Just Plain Ol' Code

There was once upon a time when being a front-end developer was considered easy. In fact, there once were no designations on the web. When you made websites, you did everything from the design to the code. There were no CMS’s, no fancy Javascript, heck there wasn’t even much CSS. You designed something in Paint Shop Pro and exported it into table layouts. From there you edited basic HTML in a simple code editor. Easy.

These days however, I’m finding it difficult to really define what makes a website. It’s nearly impossible these days to really create a site from the very beginning through to its launch all by yourself. I’m not even sure what a front-end developer is and does anymore – in fact, I think it might be too much of a general term.

I remember the times those backend guys scoffed at front-end devs because they “had it easy”. We didn’t have to learn any fancy programming languages, and HTML was considered stuff for kids. But gone are the days where just knowing HTML will get you by. Front-end development has become more difficult than ever, and in some ways is a more difficult job. Whereas the backend devs I know only have to concentrate on one or two languages and a few different job types, I recently found myself having to do several different things. My job often consists of (not counting the business side):

  • HTML
  • CSS
  • JS
  • PHP
  • WordPress and other CMS integrations
  • UX
  • UI (not designing)
  • Knowledge of browsers/browser testing
  • Knowledge of (hundreds of) mobile devices/responsive development
  • Mobile best practices
  • Accessibility¬†best practices
  • Semantics
  • Knowledge of email programs for newsletter dev
  • How to use design programs like Photoshop/Illustrator/Fireworks

And the list probably goes on from there. It’s no wonder why I (and every other web person I talk to) often feel like I’m barely keeping my head above water when dealing with the learning curve. It’s simply impossible today to know everything there is to know about my industry. Jeez.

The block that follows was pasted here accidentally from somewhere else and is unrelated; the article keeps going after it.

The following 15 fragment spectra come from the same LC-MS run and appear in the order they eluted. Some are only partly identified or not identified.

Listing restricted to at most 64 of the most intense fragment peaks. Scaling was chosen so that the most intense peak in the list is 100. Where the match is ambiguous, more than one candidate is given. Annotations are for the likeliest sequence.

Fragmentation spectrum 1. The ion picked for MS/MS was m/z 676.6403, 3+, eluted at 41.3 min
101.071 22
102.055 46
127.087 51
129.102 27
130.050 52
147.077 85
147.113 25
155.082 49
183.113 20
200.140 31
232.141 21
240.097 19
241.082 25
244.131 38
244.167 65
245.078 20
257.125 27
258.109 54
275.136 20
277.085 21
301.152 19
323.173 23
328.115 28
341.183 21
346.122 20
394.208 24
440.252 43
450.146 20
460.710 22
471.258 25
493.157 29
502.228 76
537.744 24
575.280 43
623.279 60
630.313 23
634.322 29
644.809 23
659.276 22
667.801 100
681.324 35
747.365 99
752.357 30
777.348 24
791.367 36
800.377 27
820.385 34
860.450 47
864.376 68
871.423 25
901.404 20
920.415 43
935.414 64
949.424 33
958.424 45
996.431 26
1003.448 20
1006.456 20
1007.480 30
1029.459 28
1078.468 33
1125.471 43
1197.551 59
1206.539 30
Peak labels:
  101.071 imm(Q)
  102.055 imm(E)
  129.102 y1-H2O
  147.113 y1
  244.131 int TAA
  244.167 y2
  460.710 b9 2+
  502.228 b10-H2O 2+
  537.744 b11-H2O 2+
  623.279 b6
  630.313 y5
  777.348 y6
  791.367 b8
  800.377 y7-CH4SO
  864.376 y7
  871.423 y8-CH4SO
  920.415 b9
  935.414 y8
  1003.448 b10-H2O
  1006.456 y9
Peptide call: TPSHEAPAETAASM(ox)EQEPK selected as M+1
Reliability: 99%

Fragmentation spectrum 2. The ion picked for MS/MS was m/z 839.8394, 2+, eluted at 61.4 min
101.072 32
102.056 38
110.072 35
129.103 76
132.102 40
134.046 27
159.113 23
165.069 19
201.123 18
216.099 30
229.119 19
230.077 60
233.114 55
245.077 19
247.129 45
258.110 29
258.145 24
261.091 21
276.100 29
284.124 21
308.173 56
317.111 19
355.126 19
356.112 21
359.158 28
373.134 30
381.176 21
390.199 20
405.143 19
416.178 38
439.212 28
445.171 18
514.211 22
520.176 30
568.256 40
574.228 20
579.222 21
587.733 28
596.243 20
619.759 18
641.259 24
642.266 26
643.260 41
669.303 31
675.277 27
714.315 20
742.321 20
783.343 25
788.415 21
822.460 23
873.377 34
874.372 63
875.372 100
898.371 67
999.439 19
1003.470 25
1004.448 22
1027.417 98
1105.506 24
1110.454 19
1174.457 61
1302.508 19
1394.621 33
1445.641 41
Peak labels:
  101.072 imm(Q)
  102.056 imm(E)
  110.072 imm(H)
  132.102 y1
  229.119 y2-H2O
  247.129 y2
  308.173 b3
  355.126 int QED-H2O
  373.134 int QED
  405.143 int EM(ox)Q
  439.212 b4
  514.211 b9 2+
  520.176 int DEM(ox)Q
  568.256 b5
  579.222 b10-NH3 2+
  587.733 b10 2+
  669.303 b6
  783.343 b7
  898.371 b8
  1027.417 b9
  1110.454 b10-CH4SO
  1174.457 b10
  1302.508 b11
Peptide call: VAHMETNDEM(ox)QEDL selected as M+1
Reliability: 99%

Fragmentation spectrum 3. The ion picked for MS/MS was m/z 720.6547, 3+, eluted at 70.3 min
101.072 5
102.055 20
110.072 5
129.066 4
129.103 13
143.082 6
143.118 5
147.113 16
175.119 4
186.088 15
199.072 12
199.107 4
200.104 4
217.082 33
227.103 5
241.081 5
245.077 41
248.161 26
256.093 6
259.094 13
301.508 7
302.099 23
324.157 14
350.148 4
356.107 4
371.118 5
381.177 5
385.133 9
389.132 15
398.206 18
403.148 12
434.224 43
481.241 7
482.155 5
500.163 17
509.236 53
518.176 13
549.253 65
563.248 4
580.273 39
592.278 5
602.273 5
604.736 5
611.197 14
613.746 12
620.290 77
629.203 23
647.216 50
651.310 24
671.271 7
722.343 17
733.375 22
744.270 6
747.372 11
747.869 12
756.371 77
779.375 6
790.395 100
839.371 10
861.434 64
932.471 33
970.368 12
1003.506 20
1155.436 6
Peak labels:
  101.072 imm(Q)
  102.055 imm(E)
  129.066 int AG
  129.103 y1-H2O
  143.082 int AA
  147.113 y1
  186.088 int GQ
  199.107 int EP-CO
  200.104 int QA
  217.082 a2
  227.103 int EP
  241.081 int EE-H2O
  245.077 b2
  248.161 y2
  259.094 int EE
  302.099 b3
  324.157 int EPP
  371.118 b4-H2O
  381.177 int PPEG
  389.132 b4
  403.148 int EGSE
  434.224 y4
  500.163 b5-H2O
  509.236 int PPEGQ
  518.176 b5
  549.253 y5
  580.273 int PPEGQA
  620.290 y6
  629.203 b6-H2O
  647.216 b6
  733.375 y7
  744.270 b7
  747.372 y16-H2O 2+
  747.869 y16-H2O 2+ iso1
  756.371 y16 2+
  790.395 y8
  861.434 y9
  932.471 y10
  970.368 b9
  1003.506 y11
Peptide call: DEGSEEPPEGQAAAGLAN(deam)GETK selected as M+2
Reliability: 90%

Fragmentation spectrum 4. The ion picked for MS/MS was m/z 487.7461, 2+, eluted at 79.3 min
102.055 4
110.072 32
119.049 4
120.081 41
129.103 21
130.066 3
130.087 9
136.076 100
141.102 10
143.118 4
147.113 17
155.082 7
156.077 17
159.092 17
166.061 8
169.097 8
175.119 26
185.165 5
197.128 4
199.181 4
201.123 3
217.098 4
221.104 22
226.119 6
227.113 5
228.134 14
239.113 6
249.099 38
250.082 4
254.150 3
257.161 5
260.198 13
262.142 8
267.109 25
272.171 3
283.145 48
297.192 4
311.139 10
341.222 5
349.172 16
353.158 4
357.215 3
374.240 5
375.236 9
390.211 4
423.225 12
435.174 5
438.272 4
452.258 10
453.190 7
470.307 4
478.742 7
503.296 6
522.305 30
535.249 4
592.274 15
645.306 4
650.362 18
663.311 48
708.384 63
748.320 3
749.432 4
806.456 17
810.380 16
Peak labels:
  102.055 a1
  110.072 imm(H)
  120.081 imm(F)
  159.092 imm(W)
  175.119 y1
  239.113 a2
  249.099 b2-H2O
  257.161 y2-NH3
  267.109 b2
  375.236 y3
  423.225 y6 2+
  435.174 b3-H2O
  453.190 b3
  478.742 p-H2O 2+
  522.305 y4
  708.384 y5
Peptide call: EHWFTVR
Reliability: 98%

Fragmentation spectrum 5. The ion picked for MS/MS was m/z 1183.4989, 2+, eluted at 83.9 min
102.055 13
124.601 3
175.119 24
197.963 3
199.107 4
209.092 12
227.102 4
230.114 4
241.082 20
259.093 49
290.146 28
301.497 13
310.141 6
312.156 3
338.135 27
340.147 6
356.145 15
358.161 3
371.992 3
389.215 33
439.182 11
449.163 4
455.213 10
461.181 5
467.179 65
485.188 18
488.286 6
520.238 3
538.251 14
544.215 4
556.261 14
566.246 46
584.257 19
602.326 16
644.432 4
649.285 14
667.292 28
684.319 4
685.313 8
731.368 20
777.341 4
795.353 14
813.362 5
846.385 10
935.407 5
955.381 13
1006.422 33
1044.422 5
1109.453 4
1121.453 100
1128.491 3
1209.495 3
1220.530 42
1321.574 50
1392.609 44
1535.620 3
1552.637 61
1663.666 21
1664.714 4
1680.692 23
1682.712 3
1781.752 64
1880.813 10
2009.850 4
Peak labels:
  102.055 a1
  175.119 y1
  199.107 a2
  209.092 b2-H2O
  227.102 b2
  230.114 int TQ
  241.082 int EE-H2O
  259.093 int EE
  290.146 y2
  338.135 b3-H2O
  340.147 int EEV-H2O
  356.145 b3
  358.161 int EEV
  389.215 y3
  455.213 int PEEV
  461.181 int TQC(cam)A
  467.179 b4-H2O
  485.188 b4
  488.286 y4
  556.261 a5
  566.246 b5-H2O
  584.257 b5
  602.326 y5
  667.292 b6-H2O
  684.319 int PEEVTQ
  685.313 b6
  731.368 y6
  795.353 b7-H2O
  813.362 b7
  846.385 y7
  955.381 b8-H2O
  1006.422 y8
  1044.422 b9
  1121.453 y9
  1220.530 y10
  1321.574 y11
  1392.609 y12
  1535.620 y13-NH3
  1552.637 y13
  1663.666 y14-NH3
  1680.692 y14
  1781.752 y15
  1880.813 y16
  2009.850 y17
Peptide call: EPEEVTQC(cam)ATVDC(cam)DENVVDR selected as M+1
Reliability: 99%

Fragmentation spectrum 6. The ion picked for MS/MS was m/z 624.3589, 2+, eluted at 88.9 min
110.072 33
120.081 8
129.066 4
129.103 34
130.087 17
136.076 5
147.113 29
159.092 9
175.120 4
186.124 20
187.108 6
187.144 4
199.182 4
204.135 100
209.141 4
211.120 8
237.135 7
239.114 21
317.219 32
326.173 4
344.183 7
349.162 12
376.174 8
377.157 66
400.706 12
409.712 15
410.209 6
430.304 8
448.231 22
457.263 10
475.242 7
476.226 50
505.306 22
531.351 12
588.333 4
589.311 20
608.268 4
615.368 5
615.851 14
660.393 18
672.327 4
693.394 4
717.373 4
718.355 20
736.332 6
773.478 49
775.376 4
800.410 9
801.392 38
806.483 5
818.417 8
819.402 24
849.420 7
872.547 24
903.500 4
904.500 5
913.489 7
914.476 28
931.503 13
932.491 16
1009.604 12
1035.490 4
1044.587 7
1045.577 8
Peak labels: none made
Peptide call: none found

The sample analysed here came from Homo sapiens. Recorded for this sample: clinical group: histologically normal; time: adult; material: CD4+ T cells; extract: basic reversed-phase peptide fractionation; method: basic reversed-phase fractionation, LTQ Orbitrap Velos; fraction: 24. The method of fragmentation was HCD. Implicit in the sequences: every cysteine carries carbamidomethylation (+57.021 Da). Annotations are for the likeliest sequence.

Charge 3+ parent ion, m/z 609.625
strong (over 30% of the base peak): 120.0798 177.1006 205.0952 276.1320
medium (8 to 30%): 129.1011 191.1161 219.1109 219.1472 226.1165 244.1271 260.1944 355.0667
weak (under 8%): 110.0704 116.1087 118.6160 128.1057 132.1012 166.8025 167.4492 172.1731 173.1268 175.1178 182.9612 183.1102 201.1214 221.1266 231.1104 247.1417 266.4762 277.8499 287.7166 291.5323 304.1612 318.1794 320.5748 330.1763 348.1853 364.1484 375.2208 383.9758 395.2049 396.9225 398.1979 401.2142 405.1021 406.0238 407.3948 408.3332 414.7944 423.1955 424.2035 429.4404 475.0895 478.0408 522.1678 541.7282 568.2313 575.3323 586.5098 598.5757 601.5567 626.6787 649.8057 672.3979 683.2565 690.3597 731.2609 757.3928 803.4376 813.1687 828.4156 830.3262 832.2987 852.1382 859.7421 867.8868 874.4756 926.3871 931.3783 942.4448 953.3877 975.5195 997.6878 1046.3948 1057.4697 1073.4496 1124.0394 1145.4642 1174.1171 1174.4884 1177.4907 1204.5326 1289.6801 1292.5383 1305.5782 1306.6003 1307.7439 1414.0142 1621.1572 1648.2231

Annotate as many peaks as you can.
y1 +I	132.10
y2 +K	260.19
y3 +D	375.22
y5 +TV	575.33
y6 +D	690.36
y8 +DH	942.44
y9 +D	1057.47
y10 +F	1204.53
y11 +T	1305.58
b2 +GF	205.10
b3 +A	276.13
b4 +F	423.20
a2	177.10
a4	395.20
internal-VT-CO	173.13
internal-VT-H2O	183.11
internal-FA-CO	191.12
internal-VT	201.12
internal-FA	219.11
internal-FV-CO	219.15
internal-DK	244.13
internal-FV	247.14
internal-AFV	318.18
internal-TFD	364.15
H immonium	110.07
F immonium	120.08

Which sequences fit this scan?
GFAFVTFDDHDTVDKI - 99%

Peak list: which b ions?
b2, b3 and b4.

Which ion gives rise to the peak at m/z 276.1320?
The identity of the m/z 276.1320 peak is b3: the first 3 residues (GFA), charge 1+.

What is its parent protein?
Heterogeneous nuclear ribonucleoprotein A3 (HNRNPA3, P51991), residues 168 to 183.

So where am I getting at? How does one become successful in web development these days? Focus, my friend. Stop trying to learn every single language, stop taking on every project regardless of the skills required, and stop trying to keep up with every single thing out there. You’ll waste your life trying to keep up. Always be learning – but don’t spend every waking minute chasing what’s new. Focus on the things you really love to do, whether that’s a type of project, a certain language or even a type of design. Focus allows you to master one area better than everyone else, and it’s certainly allowed me to stay productive and maintain my own freelance business.

Here’s what I personally focus on: good plain old front end code. I don’t bother with preprocessors, frameworks, shims or hacks. I code as clean as possible using as few plugins possible so everything stays maintainable and easy to read for future updates. Of course, this doesn’t mean you can’t use any of that – but I choose not to and it’s allowed me to focus on a better end product for my clients. It allows me to quickly grok new CSS3/HTML5 features and get them implemented quickly. Only supporting the latest browsers (and IE8 and up) allows me to use the latest techniques without a lot of bandaids. Yes, I know there are clients out there who still need support for IE6. But guess what? I don’t take them. You don’t have to accept every project that comes your way.

I guess my point is, stop trying to know everything so you can at least know something.